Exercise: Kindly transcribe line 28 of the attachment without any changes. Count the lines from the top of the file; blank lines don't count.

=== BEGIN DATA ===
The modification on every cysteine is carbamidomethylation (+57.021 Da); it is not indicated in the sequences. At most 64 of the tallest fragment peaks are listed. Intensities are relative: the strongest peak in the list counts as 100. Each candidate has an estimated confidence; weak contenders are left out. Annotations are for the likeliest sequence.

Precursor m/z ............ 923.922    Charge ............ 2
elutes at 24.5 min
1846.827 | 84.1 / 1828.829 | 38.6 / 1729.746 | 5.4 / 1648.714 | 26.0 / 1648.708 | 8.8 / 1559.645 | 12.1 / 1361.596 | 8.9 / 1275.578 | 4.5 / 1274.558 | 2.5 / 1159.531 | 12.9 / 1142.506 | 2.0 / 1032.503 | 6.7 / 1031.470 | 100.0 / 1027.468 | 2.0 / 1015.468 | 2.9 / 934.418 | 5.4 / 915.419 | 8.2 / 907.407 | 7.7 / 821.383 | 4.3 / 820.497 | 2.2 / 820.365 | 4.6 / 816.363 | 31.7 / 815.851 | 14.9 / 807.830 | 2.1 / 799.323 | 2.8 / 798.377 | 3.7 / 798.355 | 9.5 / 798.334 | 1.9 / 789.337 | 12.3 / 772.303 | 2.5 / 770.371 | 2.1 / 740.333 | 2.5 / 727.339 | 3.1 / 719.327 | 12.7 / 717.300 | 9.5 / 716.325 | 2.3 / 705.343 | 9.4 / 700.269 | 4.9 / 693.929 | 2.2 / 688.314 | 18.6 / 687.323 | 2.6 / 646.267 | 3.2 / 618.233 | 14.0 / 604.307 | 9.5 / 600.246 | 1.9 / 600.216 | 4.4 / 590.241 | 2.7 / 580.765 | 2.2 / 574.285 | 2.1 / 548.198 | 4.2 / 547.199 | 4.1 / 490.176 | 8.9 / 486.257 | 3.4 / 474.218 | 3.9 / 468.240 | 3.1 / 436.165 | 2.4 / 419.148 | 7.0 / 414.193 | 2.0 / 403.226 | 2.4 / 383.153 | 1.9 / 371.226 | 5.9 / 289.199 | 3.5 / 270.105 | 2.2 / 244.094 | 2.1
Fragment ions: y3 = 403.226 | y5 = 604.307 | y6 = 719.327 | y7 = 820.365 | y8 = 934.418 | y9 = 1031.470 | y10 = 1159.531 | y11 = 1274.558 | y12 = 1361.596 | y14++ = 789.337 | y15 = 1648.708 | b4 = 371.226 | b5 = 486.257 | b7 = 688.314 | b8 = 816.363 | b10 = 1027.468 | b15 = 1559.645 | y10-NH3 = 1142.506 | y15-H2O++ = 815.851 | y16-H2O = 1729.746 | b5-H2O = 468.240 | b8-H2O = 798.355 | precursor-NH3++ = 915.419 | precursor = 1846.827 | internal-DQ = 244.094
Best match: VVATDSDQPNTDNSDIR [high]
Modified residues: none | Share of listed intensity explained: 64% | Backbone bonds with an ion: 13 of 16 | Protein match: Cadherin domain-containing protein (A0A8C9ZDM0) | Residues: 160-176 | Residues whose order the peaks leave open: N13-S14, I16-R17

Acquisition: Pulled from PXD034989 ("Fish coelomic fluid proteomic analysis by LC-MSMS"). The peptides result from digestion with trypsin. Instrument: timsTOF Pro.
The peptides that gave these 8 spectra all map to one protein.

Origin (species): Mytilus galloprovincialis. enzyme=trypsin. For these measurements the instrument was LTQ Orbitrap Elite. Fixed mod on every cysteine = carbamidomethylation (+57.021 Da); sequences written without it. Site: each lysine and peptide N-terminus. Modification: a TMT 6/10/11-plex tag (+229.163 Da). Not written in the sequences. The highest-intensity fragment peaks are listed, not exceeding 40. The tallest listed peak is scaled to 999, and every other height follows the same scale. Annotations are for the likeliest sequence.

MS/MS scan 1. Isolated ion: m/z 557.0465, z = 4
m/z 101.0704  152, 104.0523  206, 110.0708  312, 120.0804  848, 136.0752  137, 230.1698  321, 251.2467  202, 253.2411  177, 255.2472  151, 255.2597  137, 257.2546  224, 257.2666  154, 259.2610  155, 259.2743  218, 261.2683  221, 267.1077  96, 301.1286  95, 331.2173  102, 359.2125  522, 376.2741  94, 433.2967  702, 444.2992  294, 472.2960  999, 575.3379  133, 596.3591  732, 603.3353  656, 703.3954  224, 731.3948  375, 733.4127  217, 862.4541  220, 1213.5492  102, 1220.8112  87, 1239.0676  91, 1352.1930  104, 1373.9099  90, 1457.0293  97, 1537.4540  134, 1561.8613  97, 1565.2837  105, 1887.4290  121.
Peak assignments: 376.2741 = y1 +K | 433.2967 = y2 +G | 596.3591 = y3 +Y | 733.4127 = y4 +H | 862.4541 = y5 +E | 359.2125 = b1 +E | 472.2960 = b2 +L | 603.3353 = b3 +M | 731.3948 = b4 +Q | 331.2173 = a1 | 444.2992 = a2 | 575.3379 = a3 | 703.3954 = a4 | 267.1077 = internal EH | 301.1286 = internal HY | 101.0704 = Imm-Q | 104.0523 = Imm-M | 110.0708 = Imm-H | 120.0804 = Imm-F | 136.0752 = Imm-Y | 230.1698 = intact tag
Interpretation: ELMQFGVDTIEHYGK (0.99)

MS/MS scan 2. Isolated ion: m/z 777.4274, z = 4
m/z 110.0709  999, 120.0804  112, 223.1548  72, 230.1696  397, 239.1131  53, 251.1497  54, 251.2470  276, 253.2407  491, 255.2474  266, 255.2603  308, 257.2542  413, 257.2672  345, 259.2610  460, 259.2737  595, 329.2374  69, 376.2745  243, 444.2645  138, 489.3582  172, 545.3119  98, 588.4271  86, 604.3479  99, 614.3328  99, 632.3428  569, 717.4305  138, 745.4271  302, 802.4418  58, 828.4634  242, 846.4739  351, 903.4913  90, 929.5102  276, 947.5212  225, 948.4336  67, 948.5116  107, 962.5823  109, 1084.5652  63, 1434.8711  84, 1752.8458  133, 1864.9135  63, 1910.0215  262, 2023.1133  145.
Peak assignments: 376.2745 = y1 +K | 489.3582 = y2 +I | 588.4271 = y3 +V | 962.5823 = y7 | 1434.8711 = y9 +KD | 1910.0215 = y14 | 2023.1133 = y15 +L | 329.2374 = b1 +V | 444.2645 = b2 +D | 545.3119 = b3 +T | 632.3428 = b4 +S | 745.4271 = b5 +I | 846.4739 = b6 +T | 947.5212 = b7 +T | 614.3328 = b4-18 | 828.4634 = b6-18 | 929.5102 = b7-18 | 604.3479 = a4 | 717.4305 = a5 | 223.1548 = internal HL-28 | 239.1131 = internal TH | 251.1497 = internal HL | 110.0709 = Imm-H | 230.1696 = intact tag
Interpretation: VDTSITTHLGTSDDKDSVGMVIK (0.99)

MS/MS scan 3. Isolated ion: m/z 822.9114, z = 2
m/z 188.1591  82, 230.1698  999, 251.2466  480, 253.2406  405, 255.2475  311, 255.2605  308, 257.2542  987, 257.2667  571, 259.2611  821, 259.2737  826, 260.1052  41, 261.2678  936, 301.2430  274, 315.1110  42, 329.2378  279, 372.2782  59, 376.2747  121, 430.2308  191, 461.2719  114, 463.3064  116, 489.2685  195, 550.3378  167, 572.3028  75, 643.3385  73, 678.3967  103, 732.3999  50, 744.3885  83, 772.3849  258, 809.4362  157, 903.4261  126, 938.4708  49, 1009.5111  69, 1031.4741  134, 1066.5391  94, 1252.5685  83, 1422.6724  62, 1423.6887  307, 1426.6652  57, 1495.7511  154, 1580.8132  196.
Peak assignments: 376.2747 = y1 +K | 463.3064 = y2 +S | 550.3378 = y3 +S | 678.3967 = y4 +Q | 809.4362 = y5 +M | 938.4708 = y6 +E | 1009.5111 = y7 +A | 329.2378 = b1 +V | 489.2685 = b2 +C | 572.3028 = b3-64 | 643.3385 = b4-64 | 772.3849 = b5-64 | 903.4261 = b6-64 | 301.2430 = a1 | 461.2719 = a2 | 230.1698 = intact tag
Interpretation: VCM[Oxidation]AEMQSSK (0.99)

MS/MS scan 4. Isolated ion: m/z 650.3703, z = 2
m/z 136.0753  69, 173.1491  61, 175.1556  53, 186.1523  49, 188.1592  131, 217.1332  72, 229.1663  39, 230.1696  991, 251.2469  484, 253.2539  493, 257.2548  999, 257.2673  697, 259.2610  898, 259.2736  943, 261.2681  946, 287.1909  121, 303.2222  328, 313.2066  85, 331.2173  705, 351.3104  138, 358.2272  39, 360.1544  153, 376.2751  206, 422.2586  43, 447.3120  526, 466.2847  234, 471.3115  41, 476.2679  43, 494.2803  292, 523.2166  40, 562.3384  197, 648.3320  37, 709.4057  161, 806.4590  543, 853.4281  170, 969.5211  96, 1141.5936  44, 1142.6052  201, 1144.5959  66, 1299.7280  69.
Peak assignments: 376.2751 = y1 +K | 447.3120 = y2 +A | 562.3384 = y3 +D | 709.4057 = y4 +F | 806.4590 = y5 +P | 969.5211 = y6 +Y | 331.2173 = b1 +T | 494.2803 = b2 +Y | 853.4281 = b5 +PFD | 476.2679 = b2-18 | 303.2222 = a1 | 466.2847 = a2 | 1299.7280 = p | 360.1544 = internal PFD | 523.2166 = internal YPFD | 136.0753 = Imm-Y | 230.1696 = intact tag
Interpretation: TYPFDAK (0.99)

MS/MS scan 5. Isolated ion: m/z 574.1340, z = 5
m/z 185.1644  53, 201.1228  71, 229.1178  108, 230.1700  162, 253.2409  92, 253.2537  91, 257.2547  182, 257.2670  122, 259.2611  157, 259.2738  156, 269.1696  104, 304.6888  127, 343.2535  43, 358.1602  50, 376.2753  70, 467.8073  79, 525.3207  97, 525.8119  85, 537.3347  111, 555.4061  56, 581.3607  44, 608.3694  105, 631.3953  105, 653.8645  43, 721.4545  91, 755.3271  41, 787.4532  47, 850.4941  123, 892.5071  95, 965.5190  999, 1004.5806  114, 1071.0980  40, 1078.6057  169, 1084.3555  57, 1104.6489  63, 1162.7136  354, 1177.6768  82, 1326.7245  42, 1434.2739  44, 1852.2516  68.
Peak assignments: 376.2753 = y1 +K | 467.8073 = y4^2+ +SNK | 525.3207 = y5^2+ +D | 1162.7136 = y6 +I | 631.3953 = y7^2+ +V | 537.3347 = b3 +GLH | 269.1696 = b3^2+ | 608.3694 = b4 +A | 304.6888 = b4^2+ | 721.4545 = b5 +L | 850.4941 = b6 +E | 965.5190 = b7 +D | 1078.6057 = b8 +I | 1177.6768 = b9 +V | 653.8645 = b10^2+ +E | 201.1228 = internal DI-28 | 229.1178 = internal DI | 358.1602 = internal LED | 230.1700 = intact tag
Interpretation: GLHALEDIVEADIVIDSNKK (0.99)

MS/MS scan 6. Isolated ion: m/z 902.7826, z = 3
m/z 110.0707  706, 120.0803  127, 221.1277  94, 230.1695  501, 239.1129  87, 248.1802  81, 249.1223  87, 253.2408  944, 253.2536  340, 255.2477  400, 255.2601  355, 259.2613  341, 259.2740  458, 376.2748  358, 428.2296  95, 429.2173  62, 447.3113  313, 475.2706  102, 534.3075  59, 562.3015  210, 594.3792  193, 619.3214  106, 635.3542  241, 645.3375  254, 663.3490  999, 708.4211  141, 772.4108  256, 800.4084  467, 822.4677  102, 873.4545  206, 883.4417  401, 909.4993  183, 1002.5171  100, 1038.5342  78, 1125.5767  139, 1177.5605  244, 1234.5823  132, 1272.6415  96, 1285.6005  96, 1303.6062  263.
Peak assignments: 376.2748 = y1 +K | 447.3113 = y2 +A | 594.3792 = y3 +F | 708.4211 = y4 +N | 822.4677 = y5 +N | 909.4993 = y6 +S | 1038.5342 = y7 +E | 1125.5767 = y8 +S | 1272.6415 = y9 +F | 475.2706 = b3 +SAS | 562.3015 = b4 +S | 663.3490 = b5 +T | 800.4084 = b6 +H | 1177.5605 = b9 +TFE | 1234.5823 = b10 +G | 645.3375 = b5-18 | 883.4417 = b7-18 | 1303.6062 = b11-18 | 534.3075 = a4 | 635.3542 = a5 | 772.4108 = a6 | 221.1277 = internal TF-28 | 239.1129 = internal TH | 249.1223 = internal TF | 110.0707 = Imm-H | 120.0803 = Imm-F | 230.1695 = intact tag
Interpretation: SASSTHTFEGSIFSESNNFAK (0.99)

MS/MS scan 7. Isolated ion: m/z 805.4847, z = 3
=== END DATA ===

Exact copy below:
m/z 185.1644  53, 201.1228  71, 229.1178  108, 230.1700  162, 253.2409  92, 253.2537  91, 257.2547  182, 257.2670  122, 259.2611  157, 259.2738  156, 269.1696  104, 304.6888  127, 343.2535  43, 358.1602  50, 376.2753  70, 467.8073  79, 525.3207  97, 525.8119  85, 537.3347  111, 555.4061  56, 581.3607  44, 608.3694  105, 631.3953  105, 653.8645  43, 721.4545  91, 755.3271  41, 787.4532  47, 850.4941  123, 892.5071  95, 965.5190  999, 1004.5806  114, 1071.0980  40, 1078.6057  169, 1084.3555  57, 1104.6489  63, 1162.7136  354, 1177.6768  82, 1326.7245  42, 1434.2739  44, 1852.2516  68.